By Lenny Bernstein
Tuesday, July 21, 2009
"What is that?" "How does it go?"
I am on the Mall, outside the Botanic Garden, with Roy Brown and a small group of his friends and relatives, also known as the DC Metro Area Trikke Riders club. It is a sunny Sunday morning, and in various forms, those are the two questions this three-wheeled contraption provokes from tourists and passersby.
Remember the Trikke (pronounced "trike")? Me neither. But apparently nearly everyone else on the planet has seen the late-night infomercial featuring this adult scooter, and increasing numbers of people are buying them.
According to Trikke CEO John Simpson, the company sold 2,500 units in 2002 and more than 60,000 last year. Clubs have sprung up in 16 locations across the country, with no help or sponsorship from Trikke headquarters in Buellton, Calif. In 2002, Time named the Trikke one of the best inventions of the year.
The thing is more than a little strange to look at, with its oversize wheels, skateboard platforms and cambering handlebars. But it offers a full-body, no-impact workout, according to its adherents, at the same time that it gets you from Point A to Point B. And it's as much fun as a bicycle, once you learn how to ride it.
"To me, this solved the motivation problem," said Angela Roberts, Brown's wife and the woman who got the Trikke rolling in her household. "When I'm on it, I love it. When I'm off it, all I want to do is get back on it."
Roberts had been trying to lose weight for years when -- you guessed it -- she saw the infomercial and bought a Trikke a little over a year ago. She is 25 pounds lighter now, the result of the graceful arcs she traces just about everywhere.
Better yet, she put Brown, her husband, on it. Brown's job as a buffet manager at Charles Town Races and Slots had ballooned his weight to 325 pounds and, combined with his low-activity lifestyle, had given him Type 2 diabetes and heart disease.
"I said, 'There is no way I'm doing that. No way,' " Brown recalls. "She got it right away. But it was very frustrating for me."
Today, Brown is 15 pounds lighter and has quit his buffet job. He no longer requires insulin. He has started an exercise equipment business, Rock and Roll Fitness, out of his home in Charles Town, W.Va., where he sells, services and offers training on Trikkes. He says he has sold 170 so far. Prices range from $120 for a child's model to $600 for the most expensive adult Trikke.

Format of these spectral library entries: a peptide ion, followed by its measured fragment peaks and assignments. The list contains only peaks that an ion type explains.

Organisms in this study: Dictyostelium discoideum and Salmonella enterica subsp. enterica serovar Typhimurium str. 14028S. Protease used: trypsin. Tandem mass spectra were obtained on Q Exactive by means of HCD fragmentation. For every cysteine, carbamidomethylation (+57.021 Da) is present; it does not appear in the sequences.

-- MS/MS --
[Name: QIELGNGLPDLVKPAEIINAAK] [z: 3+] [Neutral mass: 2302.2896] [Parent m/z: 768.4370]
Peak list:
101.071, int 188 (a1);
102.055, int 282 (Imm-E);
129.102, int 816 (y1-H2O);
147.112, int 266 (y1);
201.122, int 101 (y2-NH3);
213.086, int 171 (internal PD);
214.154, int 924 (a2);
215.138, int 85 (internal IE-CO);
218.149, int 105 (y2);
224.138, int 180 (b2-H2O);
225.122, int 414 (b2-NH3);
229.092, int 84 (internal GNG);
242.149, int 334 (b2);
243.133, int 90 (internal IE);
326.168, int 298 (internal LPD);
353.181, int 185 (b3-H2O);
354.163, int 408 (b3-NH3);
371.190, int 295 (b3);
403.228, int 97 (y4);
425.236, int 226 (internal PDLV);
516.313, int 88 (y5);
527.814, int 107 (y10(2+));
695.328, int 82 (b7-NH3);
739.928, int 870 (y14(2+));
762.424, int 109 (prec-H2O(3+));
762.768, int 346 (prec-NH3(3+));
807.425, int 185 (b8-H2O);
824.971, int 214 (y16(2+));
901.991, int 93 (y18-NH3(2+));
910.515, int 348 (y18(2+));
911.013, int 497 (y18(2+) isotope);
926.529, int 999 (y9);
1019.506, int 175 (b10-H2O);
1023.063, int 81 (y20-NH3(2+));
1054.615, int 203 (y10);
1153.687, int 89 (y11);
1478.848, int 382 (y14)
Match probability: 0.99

You don't just jump on a Trikke and take off. It takes practice to find what Brown calls "the sweet spot" and what I thought of as my center of gravity. "Carving" -- the leaning, back-and-forth motion that, along with leg power, is essential to moving the thing forward -- is disconcerting at first. It takes a good bit of practice to go uphill, according to everyone who rides them.
You can jackknife if you're not careful, as first-timer Eric Strauchler of Lanham found out that morning. He fell off in a heap, bruising his shoulder and collarbone, and scraping off some skin.
"We all have Trikke tattoos," Brown says.
When I call Strauchler the next day, he is sore but undaunted.
"I'm going to keep doing this. I'm not going to give up," says Strauchler, 52, a deckhand on an Army Corps of Engineers vessel that cleans debris from the Anacostia and Potomac rivers. "I think everyone falls off of something. When I was a kid, I rode a bike and I fell off many times."
I climb on Roberts's Trikke with a bit of trepidation and try to wriggle and lean it into motion. I go nowhere, becalmed on a sea of asphalt, until she tells me to think of the alternate-foot motion of inline skating. I give it a running start the second time and soon I am able to putter along for a few yards. The motion of the handlebars helps sustain my momentum, and as I grow more comfortable, the left-right lean isn't nearly as troubling. Others say the motion is closest to skiing.
Then Lawrence Mayes shows up. Mayes, 29, is a man among boys in the local Trikke club. He has done a 100-mile ride on a Trikke in less than nine hours and regularly zips along at an average speed of 12 mph. (He has a wrist GPS to prove it.) He is trying to hit a sustained speed of 15 mph. You can see him in this YouTube video , but be forewarned: He crashes rather spectacularly and shows off some nasty road rash.
Mayes, a Bank of America administrator from Chesapeake, Va., says he lost 36 pounds in three months after acquiring his Trikke with points he earned at work, and has kept the weight off for a year. He rides his scooter to work a couple of days a week and sees no need for any other form of exercise.
"On a bike, if I did 30 miles, I would work the crap out of my legs," he says. "On the Trikke, if you do 30 miles, you feel it in your arms, your shoulders, your calves, your abs, your obliques."
Dutch researchers asked by Trikke Europe to study the scooter concluded that an average-size man who takes an hour-long ride at 9.3 mph would burn about 500 calories. Their study also explained how the carving motion propels the Trikke forward, but even after reading a translation of their analysis I'm still not sure I understand.
Simpson says the Trikke's future may be as a short-commute vehicle for people seeking a greener way to get to work. To help people when they need more than human energy to move their Trikke, the company markets versions powered by small electric motors. And the Trikke folds up and can be stashed in a closet.
"If you have a short commute and it's not raining or snowing and you want to get a workout and be gentle on the planet," he says, "this is the way to go."